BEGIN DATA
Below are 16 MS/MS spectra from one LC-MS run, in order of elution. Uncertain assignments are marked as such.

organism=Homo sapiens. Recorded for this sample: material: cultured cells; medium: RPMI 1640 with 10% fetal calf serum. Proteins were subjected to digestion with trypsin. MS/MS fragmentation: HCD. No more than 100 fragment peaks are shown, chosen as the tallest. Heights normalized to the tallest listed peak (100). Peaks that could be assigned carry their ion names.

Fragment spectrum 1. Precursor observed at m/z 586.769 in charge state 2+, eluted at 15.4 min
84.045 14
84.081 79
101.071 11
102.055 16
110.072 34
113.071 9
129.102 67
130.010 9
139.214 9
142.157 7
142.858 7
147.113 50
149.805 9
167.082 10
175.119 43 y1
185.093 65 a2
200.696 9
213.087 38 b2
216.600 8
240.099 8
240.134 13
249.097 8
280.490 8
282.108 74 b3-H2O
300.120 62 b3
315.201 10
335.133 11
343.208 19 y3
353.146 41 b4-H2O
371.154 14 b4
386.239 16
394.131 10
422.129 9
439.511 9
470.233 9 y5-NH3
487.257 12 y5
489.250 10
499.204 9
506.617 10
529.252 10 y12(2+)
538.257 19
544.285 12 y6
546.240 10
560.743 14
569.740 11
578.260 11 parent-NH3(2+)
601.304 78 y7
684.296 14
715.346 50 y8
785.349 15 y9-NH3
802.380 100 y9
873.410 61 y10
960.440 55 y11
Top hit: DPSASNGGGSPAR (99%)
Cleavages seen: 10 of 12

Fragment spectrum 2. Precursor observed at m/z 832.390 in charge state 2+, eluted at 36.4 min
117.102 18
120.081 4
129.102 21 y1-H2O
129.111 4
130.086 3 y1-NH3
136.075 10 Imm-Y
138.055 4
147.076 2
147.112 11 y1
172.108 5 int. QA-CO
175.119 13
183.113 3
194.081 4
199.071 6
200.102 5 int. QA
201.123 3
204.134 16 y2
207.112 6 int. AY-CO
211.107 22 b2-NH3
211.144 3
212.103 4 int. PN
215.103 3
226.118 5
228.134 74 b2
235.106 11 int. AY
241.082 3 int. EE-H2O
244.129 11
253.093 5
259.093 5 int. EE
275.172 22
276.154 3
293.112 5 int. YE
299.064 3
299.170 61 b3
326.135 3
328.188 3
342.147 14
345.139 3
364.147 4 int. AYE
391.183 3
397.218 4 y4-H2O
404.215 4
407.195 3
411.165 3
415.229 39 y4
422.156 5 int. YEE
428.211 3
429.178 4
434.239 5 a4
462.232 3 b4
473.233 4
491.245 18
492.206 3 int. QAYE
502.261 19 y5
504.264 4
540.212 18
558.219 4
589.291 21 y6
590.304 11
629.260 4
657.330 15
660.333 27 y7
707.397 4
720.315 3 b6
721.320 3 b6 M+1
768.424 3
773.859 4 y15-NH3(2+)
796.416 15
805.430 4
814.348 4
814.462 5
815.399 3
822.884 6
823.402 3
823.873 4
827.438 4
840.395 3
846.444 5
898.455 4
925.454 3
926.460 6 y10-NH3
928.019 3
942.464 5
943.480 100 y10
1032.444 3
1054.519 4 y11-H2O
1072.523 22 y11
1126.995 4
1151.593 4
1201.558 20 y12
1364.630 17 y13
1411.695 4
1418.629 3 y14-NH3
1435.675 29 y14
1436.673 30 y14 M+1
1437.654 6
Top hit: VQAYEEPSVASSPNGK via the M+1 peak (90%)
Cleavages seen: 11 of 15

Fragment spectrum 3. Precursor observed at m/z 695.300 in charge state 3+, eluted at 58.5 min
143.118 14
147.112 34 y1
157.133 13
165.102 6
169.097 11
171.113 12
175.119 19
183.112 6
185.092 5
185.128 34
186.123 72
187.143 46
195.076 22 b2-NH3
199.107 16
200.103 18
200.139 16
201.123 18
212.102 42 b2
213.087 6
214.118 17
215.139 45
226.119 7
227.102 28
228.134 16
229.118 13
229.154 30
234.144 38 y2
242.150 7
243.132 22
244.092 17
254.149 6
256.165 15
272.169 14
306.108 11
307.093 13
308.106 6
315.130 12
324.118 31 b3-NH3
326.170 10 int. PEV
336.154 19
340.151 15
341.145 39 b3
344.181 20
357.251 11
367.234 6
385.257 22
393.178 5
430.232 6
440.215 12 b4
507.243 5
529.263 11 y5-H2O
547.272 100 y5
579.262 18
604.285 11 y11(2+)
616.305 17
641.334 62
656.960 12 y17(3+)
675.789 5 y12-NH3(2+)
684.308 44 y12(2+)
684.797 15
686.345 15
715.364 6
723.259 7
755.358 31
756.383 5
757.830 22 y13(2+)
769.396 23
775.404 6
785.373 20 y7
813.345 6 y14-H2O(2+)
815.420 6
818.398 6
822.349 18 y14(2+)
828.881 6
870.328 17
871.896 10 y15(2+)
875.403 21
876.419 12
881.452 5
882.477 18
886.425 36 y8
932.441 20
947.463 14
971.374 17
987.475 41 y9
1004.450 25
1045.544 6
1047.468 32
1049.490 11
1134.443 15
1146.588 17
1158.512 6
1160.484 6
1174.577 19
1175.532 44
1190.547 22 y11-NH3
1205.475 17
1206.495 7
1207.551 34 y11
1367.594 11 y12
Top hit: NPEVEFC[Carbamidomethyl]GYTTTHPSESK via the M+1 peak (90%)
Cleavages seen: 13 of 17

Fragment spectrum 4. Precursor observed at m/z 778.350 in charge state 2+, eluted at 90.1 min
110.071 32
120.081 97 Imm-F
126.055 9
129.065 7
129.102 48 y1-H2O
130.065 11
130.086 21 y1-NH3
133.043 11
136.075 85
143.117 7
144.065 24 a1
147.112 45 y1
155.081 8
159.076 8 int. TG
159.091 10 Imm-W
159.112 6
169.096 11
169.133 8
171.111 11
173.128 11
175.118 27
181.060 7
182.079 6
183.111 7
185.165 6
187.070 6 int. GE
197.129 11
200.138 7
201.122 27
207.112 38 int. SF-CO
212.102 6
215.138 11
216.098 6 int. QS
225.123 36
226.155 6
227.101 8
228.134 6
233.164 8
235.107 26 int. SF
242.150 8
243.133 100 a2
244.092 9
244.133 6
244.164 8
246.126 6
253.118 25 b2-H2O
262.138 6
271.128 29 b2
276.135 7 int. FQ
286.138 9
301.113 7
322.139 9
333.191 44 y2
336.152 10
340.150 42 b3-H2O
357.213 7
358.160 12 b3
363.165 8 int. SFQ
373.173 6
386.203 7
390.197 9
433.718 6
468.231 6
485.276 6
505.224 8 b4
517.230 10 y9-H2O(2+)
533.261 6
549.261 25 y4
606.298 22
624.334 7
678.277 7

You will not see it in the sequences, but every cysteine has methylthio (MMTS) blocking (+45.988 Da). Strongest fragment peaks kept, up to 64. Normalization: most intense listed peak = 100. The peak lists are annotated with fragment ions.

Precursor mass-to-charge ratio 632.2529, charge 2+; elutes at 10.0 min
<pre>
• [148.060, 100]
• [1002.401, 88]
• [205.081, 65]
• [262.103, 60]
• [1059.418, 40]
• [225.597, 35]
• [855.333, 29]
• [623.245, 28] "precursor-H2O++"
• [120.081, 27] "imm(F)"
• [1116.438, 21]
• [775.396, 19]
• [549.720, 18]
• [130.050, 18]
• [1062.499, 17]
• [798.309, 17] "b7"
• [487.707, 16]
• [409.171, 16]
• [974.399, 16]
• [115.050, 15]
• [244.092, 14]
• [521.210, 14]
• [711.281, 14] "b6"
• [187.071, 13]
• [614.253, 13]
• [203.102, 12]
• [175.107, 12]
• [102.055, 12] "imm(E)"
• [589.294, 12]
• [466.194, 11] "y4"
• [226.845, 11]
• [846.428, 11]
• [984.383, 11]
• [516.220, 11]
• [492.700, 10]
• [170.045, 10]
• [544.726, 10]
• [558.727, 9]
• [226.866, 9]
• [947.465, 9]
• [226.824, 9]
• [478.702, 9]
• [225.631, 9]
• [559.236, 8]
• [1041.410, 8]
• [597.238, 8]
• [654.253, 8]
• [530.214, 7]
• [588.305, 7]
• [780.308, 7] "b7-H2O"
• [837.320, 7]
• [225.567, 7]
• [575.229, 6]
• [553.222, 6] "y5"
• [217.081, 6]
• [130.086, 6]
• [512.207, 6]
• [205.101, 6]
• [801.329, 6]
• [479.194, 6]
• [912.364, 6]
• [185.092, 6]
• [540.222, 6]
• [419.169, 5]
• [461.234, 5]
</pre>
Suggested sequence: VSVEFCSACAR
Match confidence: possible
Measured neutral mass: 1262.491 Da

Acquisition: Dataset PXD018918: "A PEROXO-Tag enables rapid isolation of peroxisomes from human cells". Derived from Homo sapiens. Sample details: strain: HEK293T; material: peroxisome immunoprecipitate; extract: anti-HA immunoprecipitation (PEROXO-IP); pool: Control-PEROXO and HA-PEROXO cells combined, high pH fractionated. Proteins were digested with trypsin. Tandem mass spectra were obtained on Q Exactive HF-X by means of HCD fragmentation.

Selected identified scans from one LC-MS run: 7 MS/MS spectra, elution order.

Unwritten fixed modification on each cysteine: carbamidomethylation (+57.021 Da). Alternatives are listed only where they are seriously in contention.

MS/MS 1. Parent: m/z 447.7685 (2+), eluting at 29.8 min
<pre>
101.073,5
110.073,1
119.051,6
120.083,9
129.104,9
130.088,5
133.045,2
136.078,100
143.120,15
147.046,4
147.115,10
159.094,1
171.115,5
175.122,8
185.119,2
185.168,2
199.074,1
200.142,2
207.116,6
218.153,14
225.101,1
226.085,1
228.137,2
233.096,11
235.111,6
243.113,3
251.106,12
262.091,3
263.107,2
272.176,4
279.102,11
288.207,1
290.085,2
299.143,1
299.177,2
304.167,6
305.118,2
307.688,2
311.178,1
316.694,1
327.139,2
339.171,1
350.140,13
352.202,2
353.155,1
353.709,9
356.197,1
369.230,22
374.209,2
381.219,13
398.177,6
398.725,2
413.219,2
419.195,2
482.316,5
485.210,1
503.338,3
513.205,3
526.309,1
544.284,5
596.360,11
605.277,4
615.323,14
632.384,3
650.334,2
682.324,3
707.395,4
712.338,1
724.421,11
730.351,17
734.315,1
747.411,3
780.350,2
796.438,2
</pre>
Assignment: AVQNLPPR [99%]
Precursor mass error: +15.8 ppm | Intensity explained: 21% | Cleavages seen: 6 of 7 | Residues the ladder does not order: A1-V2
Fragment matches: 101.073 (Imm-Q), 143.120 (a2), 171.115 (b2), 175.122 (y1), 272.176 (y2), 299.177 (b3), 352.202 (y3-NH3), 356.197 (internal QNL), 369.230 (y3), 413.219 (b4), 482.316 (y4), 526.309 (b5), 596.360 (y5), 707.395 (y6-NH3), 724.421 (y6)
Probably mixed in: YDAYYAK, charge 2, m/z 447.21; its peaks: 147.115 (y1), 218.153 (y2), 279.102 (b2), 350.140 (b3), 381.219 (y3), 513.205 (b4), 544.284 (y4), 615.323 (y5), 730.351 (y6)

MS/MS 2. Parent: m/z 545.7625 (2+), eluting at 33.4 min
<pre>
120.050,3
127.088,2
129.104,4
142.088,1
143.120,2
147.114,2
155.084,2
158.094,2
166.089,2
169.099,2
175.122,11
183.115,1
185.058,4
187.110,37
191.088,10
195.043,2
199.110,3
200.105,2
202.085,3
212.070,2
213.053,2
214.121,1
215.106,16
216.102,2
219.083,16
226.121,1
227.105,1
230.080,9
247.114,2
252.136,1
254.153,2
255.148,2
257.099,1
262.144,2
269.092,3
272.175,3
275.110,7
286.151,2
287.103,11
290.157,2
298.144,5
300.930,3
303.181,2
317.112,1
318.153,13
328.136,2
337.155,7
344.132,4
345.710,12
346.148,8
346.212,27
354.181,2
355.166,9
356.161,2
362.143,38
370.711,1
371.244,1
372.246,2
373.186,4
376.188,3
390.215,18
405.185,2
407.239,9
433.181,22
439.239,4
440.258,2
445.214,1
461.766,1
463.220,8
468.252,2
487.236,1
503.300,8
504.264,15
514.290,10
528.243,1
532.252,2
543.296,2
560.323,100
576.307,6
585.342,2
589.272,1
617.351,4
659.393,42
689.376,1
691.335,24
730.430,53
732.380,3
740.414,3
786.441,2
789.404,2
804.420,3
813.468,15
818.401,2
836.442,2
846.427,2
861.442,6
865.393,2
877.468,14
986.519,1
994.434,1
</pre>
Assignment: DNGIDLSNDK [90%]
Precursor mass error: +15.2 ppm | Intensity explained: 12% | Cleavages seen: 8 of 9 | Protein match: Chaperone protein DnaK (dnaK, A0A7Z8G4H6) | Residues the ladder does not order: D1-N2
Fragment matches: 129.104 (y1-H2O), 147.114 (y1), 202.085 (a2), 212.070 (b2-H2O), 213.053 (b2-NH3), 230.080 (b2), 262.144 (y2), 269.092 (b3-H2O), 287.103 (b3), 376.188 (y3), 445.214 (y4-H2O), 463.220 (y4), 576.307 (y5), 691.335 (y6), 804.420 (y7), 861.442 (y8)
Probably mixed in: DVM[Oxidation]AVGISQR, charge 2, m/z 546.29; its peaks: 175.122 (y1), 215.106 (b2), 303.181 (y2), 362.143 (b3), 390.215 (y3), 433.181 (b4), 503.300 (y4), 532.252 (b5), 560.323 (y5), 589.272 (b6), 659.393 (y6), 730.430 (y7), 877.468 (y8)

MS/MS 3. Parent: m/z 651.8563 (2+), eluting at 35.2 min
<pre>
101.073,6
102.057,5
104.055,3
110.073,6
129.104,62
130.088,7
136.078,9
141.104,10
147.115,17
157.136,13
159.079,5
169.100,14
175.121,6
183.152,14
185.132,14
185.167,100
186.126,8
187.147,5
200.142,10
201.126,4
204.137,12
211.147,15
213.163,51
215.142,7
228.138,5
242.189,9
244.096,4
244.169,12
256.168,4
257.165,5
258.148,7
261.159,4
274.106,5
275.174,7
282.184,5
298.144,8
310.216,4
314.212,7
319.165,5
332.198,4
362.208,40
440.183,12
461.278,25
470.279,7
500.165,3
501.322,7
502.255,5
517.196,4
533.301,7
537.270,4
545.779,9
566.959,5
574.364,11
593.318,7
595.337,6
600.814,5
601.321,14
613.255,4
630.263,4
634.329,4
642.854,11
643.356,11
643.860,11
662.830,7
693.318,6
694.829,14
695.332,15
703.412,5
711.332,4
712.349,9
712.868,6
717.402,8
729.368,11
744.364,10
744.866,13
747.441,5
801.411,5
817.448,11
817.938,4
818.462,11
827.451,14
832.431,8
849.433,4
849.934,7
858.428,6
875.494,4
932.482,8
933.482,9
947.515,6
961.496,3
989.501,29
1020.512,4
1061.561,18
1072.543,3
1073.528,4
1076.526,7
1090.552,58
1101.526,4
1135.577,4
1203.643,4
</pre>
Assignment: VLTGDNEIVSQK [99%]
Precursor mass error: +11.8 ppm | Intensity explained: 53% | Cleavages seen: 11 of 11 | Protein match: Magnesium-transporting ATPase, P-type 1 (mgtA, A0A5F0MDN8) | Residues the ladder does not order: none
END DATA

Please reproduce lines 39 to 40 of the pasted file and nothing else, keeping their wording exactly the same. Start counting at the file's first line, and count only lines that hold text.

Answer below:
487.257 12 y5
489.250 10